Moving forward, there’s still a lot that employers can do to help employees stay productive. One major missed opportunity for many companies so far has been in how they support remote workers with children at home. According to a January 2021 survey from PwC, fewer than half of workers felt that their employers were providing enough resources to meet the unique childcare challenges of pandemic life. An example of a company that’s tried to step up to the plate is Patagonia, which surveyed parents and in some cases even rebuilt schedules and project assignments to accommodate individual needs.
3. Hiring for a remote workforce
Businesses on the hunt for new hires used to be limited by geographic constraints. By offering remote work opportunities, a company in New York City can now hire a talented programmer in Montana — and vice versa! Remote work has proven especially important for small businesses looking to close the talent gap, as these companies are almost twice as likely to hire full-time remote employees.
As teams begin to incorporate more new hires who may live far away or have never actually met their co-workers in person, it’s important to find ways to build camaraderie. Remote employees may feel left out of the kinds of conversations and inside jokes that flow in an in-person setting. Try bridging the gap by organizing small online meetings so team members can just chat, similar to how they would in an in-person setting. Have office get-togethers for employees who live nearby — once it’s safe to do so. You can even make a connection with handwritten notes and Greeting Cards.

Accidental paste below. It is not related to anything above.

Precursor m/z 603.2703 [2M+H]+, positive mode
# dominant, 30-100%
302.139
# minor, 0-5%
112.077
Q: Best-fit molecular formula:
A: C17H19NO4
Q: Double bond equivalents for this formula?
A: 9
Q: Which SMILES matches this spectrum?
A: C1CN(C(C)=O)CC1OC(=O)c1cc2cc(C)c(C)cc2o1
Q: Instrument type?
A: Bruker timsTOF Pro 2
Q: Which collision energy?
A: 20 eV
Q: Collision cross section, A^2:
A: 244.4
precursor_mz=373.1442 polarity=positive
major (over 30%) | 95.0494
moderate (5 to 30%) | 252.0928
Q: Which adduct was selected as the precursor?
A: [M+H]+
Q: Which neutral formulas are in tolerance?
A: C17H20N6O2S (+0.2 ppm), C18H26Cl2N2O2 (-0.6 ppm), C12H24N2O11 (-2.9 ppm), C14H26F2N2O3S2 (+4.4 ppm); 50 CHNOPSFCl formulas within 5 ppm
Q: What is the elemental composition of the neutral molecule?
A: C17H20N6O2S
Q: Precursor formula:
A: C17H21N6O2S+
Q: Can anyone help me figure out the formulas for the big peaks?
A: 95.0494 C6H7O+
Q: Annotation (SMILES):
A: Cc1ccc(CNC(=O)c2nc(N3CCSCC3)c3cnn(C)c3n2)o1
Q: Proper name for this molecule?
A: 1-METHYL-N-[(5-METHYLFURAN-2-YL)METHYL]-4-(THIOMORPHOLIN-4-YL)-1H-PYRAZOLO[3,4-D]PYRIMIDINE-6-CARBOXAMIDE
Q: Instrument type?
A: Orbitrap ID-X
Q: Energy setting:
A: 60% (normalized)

4. Making remote work a part of their sustainability strategy
In the midst of adjusting to a global pandemic, your company’s “going green” initiative may have been placed on the backburner. Luckily, remote work can play a big part in any company-wide effort to keep carbon output at a minimum. Remote workers cut down on emissions by skipping the commute, especially if they were previously driving rather than taking public transportation. If your team has elected to go permanently remote, then you can kiss your office energy output (and bills) goodbye. Even if a physical office space is still necessary, dropping down to a smaller unit or renting co-working space can help slash emissions.
Of course, with workers spread out, it can be harder to actually track environmental impact. Employees who keep their heat on during the day, when previously everyone might have been out of the house, must now be factored into your calculations. Bandwidth and shipping can also produce relatively large amounts of carbon. In addition to measuring these factors, employers can also look for ways to reduce them. The energy service Arcadia, for example, launched a service where employers can offer the installation of a renewable energy source (like solar panels) as a remote work perk.
Ultimately, your new remote work strategy can keep sustainability in mind by considering and responding to these new factors and even making your reduction goals a little more challenging to keep the ambition high and reflect your new work reality. If done right, your organization’s move to a remote workplace can be great for employees — and also the planet.